"If there's one thing I want you to remember, it's that nothing means anything in biology unless being analyzed in light of its evolution," he said. "Every time I look at a problem in cancer, I back up and say,'How could this possibly have evolved this way?'"

He points out that mammals appeared about 65 million years ago and notes that only mammals have prostates and breasts, which apparently have evolved on parallel tracks. "Today, breast and prostate cancer seem to be two sides of the same coin: Countries with high rates of breast cancer tend to have a lot of prostate cancer, and countries with low rates of prostate cancer have relatively few cases of breast cancer," he explained.

Poring over zoo records from around the world, Coffey has found that no aging mammal in the zoo dies of prostate or breast cancer. One in 10 American men gets prostate cancer, and the only other mammal to develop clinical prostate cancer with any significant incidence is the dog -- "the pet that eats most from our table."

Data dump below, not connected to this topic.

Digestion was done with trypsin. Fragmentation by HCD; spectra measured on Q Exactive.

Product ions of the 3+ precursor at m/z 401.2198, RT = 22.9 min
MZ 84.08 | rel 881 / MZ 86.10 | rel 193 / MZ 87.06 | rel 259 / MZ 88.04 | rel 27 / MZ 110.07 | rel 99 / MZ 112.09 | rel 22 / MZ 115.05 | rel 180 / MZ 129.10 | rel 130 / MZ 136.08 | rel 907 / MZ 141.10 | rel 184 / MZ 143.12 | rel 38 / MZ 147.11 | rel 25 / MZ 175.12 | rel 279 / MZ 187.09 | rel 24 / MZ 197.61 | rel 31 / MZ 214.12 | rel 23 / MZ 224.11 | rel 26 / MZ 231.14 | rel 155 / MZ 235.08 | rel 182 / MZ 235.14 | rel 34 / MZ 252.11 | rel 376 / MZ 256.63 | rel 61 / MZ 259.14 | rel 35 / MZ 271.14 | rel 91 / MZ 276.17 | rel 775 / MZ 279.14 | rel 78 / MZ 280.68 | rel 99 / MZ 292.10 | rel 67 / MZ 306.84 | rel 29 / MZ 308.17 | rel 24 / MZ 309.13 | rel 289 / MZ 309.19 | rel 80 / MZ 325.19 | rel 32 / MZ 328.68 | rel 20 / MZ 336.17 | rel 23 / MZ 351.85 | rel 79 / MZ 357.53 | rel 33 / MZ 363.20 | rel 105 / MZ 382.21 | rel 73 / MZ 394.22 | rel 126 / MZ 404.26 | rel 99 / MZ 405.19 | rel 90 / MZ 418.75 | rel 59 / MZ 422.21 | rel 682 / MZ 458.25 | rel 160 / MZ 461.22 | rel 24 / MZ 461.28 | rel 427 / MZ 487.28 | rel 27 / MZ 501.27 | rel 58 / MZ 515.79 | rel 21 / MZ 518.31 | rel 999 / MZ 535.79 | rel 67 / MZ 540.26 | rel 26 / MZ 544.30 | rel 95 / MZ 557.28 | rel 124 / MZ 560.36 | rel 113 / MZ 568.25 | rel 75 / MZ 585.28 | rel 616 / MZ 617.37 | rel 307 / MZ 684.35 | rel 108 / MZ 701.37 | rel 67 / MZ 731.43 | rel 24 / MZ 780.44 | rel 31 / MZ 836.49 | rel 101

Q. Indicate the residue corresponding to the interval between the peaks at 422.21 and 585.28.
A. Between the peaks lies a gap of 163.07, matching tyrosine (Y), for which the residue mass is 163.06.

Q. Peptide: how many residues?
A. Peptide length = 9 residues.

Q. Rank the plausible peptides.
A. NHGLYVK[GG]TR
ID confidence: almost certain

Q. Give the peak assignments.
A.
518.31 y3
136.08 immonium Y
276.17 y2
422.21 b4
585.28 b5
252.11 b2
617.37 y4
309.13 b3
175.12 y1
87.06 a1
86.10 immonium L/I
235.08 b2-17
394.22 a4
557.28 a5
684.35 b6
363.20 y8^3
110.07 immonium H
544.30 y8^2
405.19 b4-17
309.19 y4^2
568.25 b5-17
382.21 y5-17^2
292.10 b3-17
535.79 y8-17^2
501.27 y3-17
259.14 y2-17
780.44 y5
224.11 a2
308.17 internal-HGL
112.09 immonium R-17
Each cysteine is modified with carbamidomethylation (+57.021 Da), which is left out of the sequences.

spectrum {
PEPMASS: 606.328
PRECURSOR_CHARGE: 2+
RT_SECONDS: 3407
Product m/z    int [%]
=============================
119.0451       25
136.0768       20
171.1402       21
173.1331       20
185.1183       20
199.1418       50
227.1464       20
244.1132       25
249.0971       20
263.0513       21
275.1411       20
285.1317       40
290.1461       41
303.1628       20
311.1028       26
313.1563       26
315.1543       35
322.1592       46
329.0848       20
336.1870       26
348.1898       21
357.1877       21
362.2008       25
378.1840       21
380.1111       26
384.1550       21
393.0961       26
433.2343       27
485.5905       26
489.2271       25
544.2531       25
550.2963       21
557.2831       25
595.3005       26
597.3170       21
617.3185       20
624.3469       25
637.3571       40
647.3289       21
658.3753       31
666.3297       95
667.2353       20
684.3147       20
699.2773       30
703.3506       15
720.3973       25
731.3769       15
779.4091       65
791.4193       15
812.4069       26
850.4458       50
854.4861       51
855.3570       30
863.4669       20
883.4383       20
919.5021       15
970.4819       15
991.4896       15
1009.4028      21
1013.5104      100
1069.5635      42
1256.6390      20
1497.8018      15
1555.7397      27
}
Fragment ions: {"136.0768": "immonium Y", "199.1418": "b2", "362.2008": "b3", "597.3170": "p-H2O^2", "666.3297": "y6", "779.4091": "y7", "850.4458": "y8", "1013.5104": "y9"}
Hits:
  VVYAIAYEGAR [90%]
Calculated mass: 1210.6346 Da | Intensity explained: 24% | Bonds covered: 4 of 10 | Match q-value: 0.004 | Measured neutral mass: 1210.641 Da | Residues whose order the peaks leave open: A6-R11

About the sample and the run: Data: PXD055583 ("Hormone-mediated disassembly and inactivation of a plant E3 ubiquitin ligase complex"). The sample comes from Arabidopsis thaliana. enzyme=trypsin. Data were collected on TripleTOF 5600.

He blames this phenomenon mainly on diet. He maintains that humans have the makeup of an animal that should be a vegetarian, and their meat-eating tendencies seem to be a mistake that nature never accounted for.

"Most apes eat only fruits and vegetables. When we climbed down out of the trees, we became hunter-gatherers, but only recently have we started eating and processing meat in a big way," Coffey said.

In essence, he said, human technology has outrun human evolution.

Coffey noted that the American Cancer Society and National Cancer Institute have for decades been urging Americans to lower their cancer risk by changing their diet and lifestyle: cutting down on animal fats and dairy products while eating more fruits and vegetables and getting more exercise. "All of our experience in cancer prevention is telling us to return to the way we evolved," he said.

Coffey and his laboratory colleagues at Johns Hopkins have discovered a subtle change in prostate tissue -- a small inflammation that may stem from oxidative damage. "For some reason," he said, "there's a little autoimmune reaction, and this prostate inflammation makes highly reactive oxygen species-free radicals, which attack the DNA like crazy."